Wednesday, August 29, 2012

2.3 Billion for Youth Jobs

Employment subsidies: Hollande has just announced 2.3 billion euros' worth. The money is earmarked for underskilled youth in the 16-25 age group. We have been this way before. The move is billed as a boost to French competitiveness, since it will reduce labor costs in some industries. But actually it doesn't reduce costs. It only transfers the costs to the state, meanwhile discouraging industry beneficiaries from investing in new, labor-saving technology to reduce costs over the long run while spurring employment among manufacturers of capital goods. In short, this is a bad investment. To be fair, youth unemployment is quite high, and this will provide some immediate relief. But similar measures have proved disappointing in the past, and there is no reason to think that this time will be different.


Anonymous said...

"investing in new, labor-saving technology to reduce costs"

Pretty ignorant comment by GoldHolder. France has been investing in automation, due to expensive labor, for over 30 years. Even then, parking lots did not have attendants to take your money--it was automated. Crap, we don't even have bagboys so we have to bag our own groceries; another way to investing in new, labor-saving technology to reduce costs.

carambar said...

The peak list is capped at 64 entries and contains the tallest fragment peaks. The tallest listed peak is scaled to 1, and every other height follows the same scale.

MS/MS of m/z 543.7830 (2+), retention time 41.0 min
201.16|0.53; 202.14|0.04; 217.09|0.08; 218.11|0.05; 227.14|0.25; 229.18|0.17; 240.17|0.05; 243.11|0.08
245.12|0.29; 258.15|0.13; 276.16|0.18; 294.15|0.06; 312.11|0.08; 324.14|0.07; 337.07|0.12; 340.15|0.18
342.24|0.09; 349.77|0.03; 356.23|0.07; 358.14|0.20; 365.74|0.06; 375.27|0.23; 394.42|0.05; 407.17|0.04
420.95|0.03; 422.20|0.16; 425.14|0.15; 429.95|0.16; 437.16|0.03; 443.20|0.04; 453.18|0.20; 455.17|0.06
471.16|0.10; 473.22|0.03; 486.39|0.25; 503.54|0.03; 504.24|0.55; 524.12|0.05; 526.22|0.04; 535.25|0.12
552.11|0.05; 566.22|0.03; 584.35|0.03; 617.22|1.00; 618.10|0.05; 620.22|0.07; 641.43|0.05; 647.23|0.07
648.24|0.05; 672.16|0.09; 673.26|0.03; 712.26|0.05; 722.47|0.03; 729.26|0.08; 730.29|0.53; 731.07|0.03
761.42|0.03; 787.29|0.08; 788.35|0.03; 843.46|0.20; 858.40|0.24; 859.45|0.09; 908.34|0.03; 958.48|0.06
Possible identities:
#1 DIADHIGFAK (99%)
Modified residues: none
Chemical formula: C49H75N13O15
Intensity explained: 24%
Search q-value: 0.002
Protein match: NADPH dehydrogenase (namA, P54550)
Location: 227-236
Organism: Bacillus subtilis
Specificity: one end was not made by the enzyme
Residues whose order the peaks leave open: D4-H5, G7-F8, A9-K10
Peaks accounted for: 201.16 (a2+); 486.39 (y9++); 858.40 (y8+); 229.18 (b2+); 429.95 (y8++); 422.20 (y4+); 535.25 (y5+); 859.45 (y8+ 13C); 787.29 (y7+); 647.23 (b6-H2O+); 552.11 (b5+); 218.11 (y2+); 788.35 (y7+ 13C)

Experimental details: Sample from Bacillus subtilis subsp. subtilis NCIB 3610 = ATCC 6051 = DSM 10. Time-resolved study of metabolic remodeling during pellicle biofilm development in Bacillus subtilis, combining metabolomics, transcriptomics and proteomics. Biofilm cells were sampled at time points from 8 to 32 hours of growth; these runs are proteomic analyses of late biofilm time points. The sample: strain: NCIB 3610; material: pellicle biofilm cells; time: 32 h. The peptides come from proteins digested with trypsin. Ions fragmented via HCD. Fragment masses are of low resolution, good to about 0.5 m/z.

"ignorant" is a too strong word my friend.
More of the same unfortunatly with this "new"subsidie. It show you how powerless goverment is. Only long term policies will have an impact, but we all know it does pay soon enough for politicians. a policy oriented toward small and medium companies will pay off, especially after the goverment only focused on "national champion" at great cost.

Anonymous said...

@carambar: Indeed and that includes autoentreprenerus currently under vicious attack by the protectionist minister for artisans. The short term focus of politicians will be the ruin of the country (but then what else is new?)

bernard said...

The fundamental thing to realize is that labor is heavily taxed in France and capital little taxed (compared to other advanced countries). Thus the capital/labor mix tends to shift permanently towards more capital intensive and less labor intensive activities, all things being equal. Shifting the tax burden, something governments can do both in the short and long run, would eventually imply a somewhat different capital/labor mix.